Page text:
You may (or may not) have heard that Arch West, Frito-Lay snack leader, died September 20, 2011. The venerable chip wizard, widely credited as the creator of Doritos, was 97. Not to diminish the nearly half-century of Doritos’ dominance in the chip market, but it is another example of co-opting another culture’s food and selling it back as authentically ethnic — in this case Mexican. As the urban legend goes, Mr. West and his family were on vacation in San Diego when they stopped at “a little shack restaurant where these people were making a fried corn chip,” says his daughter Jana Hacker.
Americans already had Fritos corn chips, born in the 1930’s. Anyone remember the politically incorrect snack mascot “Frito Bandito,” who represented the corn chip from 1967 — 1971 with a jingle from that golden age of marketing? Perhaps you even had a Frito Bandito eraser for your #2 pencil back in grammar school? Apparently the Frito-Lay Co. also learned a PR lesson from the Bandito as Doritos never needed no stinkin’ mascot to get us to buy $5B of the chips annually. Of course, the reach of the Dorito is international as it is the perfect canvas for even more chemically enhanced flavorings. Please check out Buzzfeed’s comprehensive list of 35 international flavors at the link below:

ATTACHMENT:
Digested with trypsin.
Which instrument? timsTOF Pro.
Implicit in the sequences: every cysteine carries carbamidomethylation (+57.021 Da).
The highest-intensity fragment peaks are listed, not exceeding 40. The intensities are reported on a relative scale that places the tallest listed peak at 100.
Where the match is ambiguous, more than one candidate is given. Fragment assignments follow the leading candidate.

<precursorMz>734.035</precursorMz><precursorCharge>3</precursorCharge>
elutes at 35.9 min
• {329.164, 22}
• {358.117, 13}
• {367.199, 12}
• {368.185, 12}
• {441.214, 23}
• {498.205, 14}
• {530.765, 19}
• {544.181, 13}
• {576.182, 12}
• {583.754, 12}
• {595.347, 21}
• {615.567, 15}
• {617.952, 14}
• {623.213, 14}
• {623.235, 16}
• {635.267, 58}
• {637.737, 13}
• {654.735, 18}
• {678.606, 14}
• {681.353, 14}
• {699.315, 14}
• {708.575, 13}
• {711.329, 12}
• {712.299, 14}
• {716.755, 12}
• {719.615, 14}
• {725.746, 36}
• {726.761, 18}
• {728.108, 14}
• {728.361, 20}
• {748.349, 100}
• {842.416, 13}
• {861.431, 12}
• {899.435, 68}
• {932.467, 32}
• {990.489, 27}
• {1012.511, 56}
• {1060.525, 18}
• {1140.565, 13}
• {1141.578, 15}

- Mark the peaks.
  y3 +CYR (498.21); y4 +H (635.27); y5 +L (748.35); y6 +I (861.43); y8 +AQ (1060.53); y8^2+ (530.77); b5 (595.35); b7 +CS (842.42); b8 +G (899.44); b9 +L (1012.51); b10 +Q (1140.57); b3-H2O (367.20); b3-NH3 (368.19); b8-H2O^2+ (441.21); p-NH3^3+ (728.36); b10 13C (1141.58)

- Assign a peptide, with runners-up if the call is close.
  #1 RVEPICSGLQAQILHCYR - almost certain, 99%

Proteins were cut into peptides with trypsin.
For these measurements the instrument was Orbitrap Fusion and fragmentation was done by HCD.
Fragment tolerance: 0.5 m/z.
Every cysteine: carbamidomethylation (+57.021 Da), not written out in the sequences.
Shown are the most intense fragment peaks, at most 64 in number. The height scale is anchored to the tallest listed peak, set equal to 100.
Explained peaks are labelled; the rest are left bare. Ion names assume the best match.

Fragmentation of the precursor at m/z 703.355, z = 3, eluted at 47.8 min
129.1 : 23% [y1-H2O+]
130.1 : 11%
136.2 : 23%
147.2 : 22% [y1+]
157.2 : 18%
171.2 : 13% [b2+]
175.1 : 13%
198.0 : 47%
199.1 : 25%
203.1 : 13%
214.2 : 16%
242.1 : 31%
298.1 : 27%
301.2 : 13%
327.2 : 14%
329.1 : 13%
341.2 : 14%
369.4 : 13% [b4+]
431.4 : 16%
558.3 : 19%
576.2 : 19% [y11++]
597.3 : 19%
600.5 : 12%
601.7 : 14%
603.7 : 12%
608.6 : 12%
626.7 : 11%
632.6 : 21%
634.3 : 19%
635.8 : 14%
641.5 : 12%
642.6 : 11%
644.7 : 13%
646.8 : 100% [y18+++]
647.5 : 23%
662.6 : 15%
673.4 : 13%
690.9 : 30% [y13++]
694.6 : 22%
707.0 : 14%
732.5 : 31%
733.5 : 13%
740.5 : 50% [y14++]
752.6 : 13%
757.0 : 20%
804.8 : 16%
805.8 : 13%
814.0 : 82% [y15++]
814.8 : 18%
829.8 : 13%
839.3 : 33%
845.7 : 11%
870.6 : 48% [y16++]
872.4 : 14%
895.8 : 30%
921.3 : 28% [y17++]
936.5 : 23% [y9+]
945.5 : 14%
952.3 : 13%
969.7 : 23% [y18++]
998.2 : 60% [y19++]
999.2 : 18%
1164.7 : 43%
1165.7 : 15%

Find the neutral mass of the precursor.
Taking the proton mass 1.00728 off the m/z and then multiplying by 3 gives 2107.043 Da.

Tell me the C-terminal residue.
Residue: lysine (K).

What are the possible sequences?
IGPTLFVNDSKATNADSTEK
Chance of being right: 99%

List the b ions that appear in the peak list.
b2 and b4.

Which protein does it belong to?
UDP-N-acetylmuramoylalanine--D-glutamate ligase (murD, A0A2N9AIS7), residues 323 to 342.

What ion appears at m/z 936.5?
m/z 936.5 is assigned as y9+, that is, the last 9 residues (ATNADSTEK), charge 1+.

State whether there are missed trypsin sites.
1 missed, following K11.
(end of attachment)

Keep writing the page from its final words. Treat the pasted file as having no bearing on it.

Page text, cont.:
My personal favorite has to be the mysterious #35. But I cannot help but convey a sense of disappointment in the American snack palette when I look at our domestic list of about 17 unique (TM/Registered) options (not including reduced fat versions), courtesy of the link to Frito-Lay ~ http://www.fritolay.com/our-snacks/doritos.html. However, I will give the flavor-meisters at Frito Lay props for all their flaming pepper superlatives.
The New York Times today also featured an editorial on the Dorito as “mighty literary device” ~ http://www.nytimes.com/2011/10/02/opinion/sunday/talking-about-doritos.html?ref=opinion
So Mr. West, we thank you for your contribution to American snack foods, their marketing, and contemporary culture. Crunch on!